- How do you do email? He told us he has a system for checking email twice each day that doesn’t involve his phone. He told us the whole system, which is too long to explain here, but which simplifies his email time down to less than two hours per day. Other than that, he just doesn’t pay attention to it. Can you imagine!?
The result is obvious, in some ways. He doesn’t waste time scroll through social media—which provides lots of input that can easily become overwhelming. He doesn’t waste time on email or lose track of emails (a major, major source of overwhelm for me). And when he’s waiting for a friend, or for the five minutes between meetings, his first response isn’t to go directly to his phone.
He creates more white space in his life for thinking, dreaming and being creative.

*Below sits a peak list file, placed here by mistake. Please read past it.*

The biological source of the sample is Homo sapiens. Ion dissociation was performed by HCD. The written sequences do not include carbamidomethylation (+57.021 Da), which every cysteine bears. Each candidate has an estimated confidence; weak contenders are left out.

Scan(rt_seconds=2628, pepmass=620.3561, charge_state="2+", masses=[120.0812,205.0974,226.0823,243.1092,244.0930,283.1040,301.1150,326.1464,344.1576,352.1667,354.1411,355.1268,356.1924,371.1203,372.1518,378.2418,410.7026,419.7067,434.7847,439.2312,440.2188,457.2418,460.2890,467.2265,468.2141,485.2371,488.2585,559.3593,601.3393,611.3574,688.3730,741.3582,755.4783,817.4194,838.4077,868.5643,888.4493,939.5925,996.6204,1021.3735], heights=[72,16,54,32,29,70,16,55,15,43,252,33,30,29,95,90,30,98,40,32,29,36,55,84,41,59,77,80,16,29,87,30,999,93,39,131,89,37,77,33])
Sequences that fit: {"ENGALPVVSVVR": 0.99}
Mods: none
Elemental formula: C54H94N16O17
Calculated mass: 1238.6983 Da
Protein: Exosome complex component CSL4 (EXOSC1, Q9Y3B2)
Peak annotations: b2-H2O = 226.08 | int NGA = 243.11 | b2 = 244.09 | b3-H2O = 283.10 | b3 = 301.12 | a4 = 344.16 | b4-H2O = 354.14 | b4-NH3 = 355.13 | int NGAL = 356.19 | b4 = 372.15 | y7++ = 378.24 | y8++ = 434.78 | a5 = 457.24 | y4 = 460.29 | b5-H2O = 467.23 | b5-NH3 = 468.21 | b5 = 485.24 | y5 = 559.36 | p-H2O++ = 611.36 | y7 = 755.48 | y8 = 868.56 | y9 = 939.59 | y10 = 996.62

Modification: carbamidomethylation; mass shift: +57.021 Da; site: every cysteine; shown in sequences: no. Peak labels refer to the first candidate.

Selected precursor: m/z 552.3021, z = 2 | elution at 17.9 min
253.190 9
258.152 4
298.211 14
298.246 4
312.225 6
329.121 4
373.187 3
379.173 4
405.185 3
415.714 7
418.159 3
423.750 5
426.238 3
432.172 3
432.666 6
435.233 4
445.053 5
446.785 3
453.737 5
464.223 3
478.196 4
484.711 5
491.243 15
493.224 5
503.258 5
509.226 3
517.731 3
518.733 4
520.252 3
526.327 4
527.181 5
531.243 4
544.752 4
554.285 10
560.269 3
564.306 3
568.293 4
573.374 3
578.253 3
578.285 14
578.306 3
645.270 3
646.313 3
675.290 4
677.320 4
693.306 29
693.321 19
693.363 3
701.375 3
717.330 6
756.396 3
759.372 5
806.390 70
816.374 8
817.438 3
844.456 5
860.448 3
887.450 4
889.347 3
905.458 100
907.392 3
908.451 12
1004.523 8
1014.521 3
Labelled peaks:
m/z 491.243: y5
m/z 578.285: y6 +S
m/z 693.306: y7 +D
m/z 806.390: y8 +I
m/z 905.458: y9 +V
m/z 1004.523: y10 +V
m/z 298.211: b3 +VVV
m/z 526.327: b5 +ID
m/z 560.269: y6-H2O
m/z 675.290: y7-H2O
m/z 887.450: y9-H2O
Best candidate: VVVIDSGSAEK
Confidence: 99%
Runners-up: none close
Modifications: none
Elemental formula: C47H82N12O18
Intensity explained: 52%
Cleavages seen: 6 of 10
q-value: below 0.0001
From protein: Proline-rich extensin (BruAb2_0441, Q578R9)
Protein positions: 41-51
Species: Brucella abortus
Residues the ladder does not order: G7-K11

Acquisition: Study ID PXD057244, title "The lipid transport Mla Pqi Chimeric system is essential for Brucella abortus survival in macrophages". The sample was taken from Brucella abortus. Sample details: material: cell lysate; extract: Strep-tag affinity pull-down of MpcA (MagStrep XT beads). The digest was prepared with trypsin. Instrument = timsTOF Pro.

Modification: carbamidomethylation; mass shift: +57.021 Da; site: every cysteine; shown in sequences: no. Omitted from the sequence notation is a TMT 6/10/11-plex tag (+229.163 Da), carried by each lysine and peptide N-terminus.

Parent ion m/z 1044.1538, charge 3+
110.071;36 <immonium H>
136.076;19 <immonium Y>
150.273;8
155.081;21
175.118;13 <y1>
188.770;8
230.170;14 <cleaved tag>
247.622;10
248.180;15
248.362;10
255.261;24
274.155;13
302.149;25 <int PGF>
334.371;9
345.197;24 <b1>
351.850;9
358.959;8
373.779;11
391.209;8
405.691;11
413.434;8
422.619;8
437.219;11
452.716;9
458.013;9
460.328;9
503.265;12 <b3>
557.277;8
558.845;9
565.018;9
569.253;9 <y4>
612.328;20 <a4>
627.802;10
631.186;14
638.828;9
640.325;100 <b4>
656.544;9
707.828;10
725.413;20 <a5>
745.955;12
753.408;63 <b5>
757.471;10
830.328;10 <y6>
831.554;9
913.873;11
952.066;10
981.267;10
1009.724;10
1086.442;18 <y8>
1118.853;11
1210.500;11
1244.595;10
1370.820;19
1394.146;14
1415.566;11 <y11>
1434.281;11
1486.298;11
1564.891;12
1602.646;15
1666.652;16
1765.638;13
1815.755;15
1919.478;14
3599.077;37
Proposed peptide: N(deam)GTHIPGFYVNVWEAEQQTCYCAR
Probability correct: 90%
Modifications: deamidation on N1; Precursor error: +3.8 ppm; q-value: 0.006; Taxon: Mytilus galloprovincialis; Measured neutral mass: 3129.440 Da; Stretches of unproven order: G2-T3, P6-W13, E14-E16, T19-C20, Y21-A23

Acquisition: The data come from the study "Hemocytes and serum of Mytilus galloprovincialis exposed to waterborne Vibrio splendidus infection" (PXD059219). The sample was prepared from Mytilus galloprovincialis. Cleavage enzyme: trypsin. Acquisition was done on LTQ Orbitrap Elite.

It’s amazing how easy it is to think that we don’t have control over our technology, that it has taken over our lives and that there is simply no going backward. This is a fallacy. We have control. We can turn our phones off, leave them at home, program them to meet our needs, and plug them in in another room for the night.
You control your technology. It doesn’t control you.
Take care of your physical body.
As I was thinking about practical ways to deal with overwhelm, I also remembered a dear friend who once told me that when she is up against feelings of overwhelm, she goes through a list of very simple questions she asks herself.
The questions go like this:
- Have you eaten?
- Have you slept?
- Have you exercised?